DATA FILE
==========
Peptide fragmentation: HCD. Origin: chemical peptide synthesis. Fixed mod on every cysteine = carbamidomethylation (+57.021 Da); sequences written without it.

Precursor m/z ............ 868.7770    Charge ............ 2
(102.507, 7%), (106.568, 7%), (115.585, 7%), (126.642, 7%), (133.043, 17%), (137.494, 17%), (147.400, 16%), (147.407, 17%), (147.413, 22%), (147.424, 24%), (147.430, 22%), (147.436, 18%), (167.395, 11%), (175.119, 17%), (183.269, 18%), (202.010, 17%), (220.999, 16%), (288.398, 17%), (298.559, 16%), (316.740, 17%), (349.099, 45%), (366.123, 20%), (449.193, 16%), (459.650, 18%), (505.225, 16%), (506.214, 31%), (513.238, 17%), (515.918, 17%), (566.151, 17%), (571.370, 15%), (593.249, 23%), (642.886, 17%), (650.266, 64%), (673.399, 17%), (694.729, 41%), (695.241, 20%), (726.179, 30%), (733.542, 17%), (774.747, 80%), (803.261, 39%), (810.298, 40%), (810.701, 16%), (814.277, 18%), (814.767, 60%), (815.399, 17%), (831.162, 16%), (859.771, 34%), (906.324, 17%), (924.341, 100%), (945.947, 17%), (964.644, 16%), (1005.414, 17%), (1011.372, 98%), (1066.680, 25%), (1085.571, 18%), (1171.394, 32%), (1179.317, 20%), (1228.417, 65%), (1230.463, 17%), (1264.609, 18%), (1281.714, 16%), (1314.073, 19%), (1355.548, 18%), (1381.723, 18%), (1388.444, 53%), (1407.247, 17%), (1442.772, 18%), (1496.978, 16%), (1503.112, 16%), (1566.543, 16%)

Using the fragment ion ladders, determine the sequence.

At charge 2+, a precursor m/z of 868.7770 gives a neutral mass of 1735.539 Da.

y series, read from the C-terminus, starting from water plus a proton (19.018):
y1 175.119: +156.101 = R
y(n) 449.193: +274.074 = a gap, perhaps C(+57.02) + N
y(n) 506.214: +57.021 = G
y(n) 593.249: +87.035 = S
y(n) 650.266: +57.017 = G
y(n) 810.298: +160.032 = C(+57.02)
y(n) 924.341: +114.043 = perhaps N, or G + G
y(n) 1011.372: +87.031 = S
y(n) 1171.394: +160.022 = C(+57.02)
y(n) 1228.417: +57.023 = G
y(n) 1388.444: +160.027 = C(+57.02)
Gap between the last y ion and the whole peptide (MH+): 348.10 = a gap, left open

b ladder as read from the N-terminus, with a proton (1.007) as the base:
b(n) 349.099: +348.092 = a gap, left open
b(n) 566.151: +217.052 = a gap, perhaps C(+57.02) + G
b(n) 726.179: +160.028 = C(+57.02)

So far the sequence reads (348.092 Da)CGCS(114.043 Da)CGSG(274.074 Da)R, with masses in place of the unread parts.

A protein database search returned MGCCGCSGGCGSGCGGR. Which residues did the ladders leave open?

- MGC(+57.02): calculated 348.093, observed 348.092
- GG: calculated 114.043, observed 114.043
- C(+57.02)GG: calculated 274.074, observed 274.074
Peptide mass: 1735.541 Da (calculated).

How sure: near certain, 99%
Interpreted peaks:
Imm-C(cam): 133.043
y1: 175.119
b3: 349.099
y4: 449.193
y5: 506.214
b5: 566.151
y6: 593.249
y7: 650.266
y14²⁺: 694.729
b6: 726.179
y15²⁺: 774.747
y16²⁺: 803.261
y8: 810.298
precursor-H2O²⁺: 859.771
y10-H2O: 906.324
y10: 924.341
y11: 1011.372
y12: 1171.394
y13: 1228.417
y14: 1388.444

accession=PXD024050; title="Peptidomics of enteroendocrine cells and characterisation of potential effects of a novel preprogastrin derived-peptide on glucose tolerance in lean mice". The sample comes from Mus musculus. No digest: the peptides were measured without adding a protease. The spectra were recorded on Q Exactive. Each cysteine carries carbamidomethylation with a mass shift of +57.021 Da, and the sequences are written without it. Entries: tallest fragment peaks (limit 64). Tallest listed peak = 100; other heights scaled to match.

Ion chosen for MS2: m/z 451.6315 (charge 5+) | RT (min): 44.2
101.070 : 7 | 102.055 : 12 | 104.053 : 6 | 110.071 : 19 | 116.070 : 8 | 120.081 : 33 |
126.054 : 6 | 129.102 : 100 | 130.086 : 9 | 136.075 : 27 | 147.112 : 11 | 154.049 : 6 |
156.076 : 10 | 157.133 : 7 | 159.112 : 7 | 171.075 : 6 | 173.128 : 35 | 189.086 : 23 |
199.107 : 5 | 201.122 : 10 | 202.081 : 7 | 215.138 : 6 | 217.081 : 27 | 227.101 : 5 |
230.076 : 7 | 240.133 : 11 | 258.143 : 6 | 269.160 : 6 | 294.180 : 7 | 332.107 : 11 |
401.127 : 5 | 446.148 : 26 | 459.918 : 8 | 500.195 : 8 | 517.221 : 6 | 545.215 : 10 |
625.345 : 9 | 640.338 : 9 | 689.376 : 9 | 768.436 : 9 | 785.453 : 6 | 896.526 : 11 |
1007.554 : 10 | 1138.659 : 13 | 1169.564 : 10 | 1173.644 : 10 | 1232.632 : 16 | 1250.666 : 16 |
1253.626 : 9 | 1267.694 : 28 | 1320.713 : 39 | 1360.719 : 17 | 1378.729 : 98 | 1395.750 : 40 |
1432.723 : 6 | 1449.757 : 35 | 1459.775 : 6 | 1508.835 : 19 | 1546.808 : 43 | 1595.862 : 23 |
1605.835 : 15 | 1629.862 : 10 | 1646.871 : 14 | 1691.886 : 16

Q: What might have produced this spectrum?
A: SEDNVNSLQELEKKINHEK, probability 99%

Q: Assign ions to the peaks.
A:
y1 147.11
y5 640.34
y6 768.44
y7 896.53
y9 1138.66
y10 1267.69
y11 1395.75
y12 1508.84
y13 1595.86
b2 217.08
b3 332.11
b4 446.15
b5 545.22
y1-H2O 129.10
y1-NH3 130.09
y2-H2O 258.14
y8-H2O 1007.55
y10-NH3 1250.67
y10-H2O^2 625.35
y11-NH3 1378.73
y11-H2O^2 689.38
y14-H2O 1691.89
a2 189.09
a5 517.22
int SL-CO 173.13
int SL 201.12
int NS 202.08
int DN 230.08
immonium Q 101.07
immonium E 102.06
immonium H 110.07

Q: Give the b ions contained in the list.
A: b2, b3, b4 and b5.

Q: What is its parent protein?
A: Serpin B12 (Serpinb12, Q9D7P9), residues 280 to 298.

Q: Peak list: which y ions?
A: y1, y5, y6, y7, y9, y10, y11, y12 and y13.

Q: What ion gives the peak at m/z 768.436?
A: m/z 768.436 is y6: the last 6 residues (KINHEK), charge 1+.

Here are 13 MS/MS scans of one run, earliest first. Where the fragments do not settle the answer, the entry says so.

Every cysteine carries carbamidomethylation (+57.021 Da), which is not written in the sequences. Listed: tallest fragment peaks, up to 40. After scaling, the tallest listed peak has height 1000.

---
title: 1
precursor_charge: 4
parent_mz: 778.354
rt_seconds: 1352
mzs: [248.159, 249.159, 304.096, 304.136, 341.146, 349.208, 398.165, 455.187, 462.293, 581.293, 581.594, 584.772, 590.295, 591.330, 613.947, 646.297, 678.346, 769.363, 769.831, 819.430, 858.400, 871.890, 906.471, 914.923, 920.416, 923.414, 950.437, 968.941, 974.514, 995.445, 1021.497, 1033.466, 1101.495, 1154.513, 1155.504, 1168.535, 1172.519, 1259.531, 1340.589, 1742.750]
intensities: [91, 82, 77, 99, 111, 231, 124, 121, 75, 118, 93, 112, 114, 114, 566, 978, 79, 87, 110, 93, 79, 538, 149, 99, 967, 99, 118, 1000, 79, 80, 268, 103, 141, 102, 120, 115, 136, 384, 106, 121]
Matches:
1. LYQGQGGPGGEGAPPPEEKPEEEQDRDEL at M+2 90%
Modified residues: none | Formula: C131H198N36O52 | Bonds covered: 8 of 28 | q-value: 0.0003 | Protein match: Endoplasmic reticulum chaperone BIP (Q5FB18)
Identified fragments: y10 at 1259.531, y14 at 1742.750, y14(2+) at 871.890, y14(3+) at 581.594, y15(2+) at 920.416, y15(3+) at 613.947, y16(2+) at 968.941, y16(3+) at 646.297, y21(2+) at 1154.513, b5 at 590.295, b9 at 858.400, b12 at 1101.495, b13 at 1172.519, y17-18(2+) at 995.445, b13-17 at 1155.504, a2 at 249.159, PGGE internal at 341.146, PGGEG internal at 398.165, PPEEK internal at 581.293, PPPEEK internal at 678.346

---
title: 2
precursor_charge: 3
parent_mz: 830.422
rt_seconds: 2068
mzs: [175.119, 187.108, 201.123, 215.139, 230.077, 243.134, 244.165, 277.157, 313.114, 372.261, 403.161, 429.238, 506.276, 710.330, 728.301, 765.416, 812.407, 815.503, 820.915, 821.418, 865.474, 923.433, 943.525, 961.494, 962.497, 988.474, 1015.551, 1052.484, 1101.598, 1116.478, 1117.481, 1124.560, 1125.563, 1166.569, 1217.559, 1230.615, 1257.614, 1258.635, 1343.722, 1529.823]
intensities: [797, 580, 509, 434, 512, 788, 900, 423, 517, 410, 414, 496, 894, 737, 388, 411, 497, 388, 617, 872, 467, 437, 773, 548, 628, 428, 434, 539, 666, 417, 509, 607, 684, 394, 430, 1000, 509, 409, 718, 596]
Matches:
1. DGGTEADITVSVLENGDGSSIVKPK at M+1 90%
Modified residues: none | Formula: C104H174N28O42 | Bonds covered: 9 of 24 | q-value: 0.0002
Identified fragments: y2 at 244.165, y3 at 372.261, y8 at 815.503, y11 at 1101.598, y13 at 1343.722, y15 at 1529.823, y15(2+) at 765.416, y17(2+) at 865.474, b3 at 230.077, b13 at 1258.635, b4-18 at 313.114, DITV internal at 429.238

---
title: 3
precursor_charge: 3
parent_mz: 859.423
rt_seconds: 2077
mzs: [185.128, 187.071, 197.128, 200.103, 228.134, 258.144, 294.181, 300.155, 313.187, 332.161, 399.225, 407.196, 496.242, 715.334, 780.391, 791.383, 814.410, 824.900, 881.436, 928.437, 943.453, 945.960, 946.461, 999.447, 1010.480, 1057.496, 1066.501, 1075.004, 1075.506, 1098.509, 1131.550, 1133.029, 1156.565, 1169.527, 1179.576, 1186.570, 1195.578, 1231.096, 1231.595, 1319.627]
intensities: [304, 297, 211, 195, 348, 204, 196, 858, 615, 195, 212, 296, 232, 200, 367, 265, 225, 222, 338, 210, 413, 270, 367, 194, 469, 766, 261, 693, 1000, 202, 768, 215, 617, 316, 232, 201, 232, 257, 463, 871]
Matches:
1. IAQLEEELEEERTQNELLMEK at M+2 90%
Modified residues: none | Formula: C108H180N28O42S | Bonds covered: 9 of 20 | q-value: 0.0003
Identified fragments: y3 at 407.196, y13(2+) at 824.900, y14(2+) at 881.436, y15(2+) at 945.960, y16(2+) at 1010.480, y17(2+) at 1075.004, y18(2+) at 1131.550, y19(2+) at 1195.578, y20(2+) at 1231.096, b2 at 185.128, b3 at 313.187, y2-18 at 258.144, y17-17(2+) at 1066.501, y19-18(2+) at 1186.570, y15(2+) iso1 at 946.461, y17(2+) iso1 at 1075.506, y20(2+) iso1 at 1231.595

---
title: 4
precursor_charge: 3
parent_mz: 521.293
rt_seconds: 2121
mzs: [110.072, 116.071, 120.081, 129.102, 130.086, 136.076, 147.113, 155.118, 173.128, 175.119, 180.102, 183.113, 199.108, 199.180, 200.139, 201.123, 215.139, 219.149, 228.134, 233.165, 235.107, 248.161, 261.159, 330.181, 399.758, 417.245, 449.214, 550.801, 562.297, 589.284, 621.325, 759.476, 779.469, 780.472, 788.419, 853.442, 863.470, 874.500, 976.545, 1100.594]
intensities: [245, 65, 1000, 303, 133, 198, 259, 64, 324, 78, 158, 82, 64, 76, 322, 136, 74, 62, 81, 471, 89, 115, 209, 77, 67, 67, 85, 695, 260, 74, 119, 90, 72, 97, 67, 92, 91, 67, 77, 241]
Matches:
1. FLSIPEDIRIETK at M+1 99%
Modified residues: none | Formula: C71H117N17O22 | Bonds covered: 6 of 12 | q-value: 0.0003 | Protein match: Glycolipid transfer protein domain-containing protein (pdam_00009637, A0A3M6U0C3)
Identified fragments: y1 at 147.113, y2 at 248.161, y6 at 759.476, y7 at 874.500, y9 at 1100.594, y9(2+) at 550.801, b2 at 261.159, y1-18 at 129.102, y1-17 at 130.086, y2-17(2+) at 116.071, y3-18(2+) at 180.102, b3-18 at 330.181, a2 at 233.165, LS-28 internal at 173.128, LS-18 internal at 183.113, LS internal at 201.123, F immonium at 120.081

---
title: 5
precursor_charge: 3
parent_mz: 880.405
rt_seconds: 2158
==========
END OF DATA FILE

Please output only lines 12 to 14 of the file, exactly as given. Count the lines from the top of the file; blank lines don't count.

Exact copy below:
y(n) 810.298: +160.032 = C(+57.02)
y(n) 924.341: +114.043 = perhaps N, or G + G
y(n) 1011.372: +87.031 = S